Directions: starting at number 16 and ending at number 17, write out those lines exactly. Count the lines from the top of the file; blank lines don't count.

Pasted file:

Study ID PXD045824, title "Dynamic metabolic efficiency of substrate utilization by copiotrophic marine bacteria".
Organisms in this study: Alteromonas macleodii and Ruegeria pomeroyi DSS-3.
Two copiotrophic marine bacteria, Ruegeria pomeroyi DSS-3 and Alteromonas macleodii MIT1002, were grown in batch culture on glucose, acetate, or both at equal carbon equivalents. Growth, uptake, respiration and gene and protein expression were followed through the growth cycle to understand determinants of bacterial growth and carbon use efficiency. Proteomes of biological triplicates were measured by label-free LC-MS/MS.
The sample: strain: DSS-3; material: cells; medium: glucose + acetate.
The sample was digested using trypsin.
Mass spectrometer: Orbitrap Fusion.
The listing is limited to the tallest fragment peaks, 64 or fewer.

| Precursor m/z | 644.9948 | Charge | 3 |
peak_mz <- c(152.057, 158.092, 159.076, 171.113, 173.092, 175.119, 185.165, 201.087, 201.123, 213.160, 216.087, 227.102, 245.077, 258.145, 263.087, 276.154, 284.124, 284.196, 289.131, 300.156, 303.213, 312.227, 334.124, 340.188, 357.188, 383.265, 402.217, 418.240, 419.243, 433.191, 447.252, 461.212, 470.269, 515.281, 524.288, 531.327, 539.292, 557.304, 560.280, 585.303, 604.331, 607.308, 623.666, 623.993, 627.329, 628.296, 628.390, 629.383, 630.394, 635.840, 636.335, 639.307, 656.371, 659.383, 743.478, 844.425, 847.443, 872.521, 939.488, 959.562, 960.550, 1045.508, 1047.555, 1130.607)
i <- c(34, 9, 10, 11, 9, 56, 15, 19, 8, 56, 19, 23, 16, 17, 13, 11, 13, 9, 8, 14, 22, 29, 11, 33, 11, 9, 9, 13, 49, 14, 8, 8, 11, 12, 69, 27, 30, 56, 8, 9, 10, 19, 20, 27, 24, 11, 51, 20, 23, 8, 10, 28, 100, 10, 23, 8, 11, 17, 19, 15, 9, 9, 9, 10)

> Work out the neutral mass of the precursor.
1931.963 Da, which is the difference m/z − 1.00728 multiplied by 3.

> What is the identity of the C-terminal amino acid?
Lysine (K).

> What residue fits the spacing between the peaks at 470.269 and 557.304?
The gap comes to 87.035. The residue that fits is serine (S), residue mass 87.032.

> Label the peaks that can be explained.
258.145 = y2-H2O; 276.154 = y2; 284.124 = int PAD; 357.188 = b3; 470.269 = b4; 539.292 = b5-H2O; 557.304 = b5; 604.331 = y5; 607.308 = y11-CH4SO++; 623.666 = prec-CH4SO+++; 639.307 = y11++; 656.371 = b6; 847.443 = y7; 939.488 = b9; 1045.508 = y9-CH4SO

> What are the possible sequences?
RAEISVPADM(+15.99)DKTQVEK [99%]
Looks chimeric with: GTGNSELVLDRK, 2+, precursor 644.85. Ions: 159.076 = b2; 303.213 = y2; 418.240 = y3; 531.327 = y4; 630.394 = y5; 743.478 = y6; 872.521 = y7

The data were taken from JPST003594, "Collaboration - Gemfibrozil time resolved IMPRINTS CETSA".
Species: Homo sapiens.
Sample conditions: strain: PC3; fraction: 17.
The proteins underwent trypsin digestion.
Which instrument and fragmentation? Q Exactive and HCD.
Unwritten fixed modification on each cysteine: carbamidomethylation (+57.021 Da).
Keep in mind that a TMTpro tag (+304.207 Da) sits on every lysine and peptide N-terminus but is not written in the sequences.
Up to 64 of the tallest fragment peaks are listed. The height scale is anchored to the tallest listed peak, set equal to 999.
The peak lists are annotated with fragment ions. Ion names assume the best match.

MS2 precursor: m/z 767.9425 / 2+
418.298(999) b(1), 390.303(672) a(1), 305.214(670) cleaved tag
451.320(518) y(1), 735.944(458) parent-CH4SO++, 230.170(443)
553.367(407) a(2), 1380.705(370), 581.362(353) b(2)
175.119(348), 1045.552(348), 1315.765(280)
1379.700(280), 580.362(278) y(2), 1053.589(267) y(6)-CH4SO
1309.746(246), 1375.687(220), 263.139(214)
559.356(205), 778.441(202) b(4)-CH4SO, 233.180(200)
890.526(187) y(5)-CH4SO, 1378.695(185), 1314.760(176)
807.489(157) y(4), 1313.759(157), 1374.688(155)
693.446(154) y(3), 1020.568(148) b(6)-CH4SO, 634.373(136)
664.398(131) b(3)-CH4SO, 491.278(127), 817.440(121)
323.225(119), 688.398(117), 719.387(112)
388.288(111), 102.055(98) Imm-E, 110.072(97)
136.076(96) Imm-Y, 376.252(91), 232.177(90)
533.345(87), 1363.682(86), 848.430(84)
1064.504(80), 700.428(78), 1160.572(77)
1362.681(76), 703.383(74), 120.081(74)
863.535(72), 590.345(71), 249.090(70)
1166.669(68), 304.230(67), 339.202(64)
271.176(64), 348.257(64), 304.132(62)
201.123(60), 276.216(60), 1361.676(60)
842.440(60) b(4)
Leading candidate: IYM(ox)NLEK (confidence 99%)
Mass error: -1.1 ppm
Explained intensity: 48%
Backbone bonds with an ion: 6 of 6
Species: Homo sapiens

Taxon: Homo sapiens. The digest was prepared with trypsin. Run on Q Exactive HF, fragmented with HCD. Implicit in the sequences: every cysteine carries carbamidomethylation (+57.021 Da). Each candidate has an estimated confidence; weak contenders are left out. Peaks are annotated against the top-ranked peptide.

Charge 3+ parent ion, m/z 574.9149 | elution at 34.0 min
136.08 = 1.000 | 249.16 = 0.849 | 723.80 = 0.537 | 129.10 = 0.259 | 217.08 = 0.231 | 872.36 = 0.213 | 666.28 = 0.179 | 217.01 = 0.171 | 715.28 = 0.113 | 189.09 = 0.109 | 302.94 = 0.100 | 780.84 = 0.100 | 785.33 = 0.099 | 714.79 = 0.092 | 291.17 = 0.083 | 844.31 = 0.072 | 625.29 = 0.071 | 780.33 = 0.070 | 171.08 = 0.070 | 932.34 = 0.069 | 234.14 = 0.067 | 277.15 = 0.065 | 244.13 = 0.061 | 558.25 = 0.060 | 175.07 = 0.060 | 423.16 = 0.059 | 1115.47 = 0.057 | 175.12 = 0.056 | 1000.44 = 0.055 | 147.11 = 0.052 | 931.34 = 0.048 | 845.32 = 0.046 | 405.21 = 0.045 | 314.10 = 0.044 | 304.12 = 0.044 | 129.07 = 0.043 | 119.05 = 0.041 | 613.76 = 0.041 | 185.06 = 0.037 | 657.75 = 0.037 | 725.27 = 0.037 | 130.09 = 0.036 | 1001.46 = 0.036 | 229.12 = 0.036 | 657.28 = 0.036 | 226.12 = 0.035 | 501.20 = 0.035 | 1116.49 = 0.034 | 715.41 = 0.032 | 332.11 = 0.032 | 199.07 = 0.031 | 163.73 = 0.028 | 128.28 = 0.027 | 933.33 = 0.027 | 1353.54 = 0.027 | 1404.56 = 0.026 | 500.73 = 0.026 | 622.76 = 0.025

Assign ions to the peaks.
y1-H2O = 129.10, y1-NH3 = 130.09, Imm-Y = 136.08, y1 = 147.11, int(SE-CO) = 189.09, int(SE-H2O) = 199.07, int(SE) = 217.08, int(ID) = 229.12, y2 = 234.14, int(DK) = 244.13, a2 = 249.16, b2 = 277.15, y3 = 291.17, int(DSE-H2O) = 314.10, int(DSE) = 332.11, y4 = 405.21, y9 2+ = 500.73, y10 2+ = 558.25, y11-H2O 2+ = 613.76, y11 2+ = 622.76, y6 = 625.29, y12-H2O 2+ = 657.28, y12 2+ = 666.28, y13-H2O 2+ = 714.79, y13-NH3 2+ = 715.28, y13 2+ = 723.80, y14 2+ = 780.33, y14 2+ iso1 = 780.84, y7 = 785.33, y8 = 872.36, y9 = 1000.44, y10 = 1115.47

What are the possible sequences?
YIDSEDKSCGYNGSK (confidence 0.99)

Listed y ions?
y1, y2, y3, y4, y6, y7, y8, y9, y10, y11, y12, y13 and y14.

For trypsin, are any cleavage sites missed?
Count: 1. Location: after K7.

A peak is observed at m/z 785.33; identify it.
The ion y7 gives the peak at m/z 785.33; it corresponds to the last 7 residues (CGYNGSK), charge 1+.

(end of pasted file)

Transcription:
The gap comes to 87.035. The residue that fits is serine (S), residue mass 87.032.

> Label the peaks that can be explained.